Photo credit: Maddi Moulton Photography
QUAFL 2018 is taking place this weekend. Before 24 of Australia’s finest Quidditch teams converge on the Sunshine Coast for 2 days, let’s take a moment to get to know some of the best teams in each attending state. Today we talked to Ajantha Abey, President of the University of Sydney Quidditch Club – The Largest Quidditch Club In The Country – and Co-Captain of the USyd Unspeakables, about his team’s success this year and their goals for QUAFL.
How did it feel to win the NQL Grand Final?
Pretty great. Pretty relieving frankly, especially after so many near misses on the way there, between things like losing our Blue Tongues [NSW State Team A] keeper Max Brenner to a wrist injury, and Gary Hague catching for overtime [in an earlier game between the Unspeakables and the Sydney City Serpents]. I was honestly fully prepared to lose finals, and focus on QUAFL, but once again, the team showed me up and played some of the best quidditch I’ve ever seen. That’s probably not what felt best about the game – not just the fact that we won, but that everything we’d been training to do over the past year came together with a series of perfectly executed plays, and the synergy the whole team had and the vibe we ran with the entire game made it incredibly fun.
To what does your club owe its success?
I’ve spent a lot of time thinking about this, and at the end of the day, I think it comes down to everyone in the club being incredibly passionate and invested in quidditch, and the club itself being extremely good at engendering and inspiring this feeling in people. As a volunteer run sport, we rely on people using their own time to make quidditch happen – be that at the presidential level running the club, the coaches running trainings, the exec running events, and even just the players and members turning up and training and playing in the first place. On a cold, miserably, rainy Thursday afternoon, you’ll still find people running around Victoria Park on PVC pipes from 2-5pm, and it takes a certain level of dedication and a lot of hard work at all levels to make that happen. I think what Usyd Quidditch does best is showing people how awesome and fun quidditch is and helping them fall in love with it – and that’s where all of our success stems from. That’s certainly what happened to me anyway.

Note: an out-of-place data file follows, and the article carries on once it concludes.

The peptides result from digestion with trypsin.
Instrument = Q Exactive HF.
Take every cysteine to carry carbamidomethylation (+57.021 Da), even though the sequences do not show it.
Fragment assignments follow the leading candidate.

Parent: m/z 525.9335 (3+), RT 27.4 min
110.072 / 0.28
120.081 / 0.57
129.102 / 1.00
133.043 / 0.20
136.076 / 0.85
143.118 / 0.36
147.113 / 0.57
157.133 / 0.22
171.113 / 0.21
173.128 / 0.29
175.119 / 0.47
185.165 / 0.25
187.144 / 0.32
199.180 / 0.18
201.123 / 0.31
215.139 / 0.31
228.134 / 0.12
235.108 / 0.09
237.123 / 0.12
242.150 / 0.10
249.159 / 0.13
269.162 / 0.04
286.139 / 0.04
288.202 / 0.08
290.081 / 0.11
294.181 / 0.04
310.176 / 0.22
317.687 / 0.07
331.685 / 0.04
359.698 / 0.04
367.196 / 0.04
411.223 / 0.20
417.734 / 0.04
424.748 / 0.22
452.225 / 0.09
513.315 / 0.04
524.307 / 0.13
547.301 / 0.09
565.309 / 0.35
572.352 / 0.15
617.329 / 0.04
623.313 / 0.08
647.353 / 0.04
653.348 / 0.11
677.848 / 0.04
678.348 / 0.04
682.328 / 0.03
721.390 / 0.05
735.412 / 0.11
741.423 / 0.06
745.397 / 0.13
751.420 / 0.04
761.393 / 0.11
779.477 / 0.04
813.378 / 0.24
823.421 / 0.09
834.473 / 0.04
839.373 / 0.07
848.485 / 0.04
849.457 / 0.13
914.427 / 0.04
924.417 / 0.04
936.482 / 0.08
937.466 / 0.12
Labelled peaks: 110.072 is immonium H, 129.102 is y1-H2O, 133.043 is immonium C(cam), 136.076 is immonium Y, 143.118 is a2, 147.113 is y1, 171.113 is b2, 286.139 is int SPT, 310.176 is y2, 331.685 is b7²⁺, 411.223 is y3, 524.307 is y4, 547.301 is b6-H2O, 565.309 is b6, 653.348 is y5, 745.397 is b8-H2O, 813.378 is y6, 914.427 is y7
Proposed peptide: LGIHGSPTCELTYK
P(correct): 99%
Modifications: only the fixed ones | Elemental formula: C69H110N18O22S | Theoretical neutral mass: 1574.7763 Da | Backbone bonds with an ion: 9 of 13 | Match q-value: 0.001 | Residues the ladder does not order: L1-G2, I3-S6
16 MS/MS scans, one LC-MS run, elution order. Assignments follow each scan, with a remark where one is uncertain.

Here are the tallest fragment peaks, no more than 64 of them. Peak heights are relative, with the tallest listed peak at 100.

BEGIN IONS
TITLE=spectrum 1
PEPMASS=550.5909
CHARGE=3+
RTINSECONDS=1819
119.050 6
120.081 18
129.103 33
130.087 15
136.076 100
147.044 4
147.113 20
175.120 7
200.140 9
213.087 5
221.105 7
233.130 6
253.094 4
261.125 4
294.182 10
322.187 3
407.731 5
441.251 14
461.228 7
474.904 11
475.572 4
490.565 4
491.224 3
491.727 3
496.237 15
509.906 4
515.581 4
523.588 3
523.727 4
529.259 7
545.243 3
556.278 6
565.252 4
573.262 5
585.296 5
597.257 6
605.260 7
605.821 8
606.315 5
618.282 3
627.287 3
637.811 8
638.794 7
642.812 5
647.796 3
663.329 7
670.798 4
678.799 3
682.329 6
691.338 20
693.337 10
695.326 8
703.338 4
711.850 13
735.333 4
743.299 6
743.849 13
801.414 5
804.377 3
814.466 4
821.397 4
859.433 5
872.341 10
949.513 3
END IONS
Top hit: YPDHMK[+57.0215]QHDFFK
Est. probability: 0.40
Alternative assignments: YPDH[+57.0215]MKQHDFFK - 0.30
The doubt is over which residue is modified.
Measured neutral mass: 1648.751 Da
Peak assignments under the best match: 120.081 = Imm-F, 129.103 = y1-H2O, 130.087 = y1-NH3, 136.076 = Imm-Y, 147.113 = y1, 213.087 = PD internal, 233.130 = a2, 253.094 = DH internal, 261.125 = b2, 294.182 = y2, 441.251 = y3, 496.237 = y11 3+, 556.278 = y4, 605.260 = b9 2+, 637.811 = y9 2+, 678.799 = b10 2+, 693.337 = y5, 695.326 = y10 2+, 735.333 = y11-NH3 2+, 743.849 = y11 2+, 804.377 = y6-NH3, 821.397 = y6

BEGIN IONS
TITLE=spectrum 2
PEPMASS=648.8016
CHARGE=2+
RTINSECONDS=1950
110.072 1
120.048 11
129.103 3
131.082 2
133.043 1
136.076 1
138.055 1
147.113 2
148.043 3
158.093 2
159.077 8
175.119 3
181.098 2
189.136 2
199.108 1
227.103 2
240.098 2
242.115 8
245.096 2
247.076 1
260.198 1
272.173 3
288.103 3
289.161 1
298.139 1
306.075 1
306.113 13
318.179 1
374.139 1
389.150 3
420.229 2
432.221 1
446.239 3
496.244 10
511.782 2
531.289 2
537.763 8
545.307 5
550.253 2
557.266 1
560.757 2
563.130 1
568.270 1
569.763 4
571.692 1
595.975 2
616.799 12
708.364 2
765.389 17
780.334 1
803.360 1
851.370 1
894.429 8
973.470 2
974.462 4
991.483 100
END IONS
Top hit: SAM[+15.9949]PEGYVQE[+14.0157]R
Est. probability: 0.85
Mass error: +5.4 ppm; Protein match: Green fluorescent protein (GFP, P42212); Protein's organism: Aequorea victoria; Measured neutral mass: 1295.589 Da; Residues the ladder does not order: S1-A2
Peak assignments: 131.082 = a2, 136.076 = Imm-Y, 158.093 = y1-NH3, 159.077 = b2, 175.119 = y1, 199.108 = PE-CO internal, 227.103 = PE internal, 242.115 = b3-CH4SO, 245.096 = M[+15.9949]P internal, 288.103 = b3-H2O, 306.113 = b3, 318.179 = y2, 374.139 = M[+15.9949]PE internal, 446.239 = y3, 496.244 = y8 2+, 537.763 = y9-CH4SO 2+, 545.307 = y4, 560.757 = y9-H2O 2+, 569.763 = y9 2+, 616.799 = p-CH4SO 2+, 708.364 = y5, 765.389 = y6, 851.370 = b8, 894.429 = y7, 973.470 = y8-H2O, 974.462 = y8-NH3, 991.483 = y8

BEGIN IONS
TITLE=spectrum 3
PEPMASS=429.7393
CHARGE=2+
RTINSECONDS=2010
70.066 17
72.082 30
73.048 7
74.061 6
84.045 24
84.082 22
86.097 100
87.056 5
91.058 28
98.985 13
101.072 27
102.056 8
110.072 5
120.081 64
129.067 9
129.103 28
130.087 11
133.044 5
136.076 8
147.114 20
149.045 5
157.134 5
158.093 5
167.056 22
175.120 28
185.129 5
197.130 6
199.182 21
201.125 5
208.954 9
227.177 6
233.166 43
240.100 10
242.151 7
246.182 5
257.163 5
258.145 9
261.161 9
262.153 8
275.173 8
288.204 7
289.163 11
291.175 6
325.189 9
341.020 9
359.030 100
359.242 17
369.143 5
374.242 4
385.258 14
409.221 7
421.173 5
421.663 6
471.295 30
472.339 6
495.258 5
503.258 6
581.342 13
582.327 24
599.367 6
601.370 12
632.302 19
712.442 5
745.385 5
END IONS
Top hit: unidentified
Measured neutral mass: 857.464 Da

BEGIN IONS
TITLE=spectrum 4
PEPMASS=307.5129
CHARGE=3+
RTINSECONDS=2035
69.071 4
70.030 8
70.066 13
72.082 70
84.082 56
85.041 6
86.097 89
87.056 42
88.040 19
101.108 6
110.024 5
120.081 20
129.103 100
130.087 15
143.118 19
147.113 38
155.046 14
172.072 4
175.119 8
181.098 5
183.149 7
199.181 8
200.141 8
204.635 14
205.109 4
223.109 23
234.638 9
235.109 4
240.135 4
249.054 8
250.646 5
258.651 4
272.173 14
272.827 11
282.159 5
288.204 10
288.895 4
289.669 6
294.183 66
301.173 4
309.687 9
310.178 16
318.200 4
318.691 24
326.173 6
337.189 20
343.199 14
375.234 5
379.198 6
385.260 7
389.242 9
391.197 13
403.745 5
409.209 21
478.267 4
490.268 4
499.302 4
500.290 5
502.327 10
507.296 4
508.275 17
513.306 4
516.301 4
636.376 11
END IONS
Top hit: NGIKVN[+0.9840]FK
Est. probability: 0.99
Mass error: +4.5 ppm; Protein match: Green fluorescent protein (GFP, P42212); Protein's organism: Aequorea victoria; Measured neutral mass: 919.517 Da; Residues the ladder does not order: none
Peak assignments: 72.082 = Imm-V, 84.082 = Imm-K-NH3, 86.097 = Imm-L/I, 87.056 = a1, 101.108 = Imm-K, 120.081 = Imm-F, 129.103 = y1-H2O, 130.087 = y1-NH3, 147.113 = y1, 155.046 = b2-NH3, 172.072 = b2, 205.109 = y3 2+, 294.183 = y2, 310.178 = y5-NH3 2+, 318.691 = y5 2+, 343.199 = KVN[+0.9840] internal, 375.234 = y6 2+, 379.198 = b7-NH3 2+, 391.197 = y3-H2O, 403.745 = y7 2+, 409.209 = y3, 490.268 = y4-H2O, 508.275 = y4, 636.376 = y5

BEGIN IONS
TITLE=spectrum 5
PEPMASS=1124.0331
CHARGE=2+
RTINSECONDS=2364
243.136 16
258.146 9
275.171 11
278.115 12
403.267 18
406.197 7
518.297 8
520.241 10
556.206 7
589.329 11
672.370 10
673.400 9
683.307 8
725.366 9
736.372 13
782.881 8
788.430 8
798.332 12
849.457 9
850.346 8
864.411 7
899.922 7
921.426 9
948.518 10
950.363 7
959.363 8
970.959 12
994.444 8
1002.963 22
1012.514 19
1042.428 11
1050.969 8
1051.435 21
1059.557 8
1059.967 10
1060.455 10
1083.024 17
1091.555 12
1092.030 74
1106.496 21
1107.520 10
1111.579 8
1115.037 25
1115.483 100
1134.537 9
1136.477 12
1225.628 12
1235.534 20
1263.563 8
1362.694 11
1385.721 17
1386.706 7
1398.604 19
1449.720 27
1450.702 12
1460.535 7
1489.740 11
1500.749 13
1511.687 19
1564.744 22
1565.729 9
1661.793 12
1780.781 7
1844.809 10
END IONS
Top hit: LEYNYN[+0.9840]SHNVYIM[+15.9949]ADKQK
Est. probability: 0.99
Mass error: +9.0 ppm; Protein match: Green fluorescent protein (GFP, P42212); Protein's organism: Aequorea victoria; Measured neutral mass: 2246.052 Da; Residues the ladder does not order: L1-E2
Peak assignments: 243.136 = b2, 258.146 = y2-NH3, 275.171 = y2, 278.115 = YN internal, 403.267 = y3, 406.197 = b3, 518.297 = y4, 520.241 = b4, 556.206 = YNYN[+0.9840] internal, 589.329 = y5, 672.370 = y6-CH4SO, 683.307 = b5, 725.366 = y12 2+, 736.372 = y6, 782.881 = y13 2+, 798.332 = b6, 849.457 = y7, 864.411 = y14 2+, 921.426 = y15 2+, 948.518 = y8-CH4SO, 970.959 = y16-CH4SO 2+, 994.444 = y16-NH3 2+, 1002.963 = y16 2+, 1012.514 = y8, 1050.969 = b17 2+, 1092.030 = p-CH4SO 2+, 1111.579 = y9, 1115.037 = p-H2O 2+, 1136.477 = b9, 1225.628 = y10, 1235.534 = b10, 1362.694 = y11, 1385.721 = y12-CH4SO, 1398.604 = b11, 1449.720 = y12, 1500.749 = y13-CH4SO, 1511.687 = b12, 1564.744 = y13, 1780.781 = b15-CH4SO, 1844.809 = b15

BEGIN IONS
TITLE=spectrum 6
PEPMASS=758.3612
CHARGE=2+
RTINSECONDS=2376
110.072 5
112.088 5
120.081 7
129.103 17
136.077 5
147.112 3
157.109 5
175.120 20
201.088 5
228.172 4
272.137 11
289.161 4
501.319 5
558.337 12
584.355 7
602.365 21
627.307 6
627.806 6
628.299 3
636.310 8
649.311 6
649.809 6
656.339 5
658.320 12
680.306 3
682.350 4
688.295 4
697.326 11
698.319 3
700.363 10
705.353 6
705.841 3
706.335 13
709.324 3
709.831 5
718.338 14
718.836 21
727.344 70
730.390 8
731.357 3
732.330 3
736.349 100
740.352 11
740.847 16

What are you most looking forward to at QUAFL this year?
Game One against the Monash Muggles is something I personally have been looking forward to for years. After missing the 72-minute epic 70-20 comeback victory for the Unspeakables at Mudbash 2016, the only other time in the past five years we’ve met was at Mudbash this year, where the score was within 10 points before snitch catch. With both Unspeakables and Muggles losing a lot of their older talent to graduate community teams at the end of 2016, but having a superb rebuilding season in 2017, the showdown between these two teams who in their own regions are proving that university teams are can still be just as competitive as their graduate counterparts is sure to be an incredibly fun and entertaining match – bolstered by the fact that both teams have relatively similar playing styles. Expect some epic beater battles, amazing passing plays, and some quality entertaining quidditch, from both sides.
Who are some of your more understated stars that you want other teams to watch out for?
Do I have to answer this question? I’d much rather they remain our secret weapon and have teams not watch out for them…
For real though, on a team of star state-level male beaters, Jv James Lim is often overlooked, and always to the opposition’s loss. Jv is one of the most calm and consistent players on the team, capable of adapting to any role and playstyle. His level-headed awareness and understanding of the game allows him to dismantle fast breaks faster than you can tear a perforated notepad page, and he is the worst nightmare of anyone trying to score on brooms up. Watch out for Jv’s adorable bludger boops with beater partner Alex Cunningham – those two do things with bludgers that the greatest minds of humankind are yet to understand.
Who is a team from your state that you want other teams to watch out for?
The Sydney City Serpents stand out as an obvious answer here – they’ve been one of our main rivals over the course of the season and the back and forth wins and loses we’ve had with them have pushed us both to up our games more and more over the year. They’re a force to be reckoned with, great fun to play against, and will be gunning for that gold just as hard as we are.
I also couldn’t answer this question without mentioning our own Unforgivables and Unbreakables. For C and B teams respectively, both punch well above their weight, and even after losing players to promotions, they’re both teams to look out for – especially as much of the Unbreakables talent will likely end up playing in red next year!
A number of your team members were in respective state teams this year. What do you think you’ve learnt from the competition this year?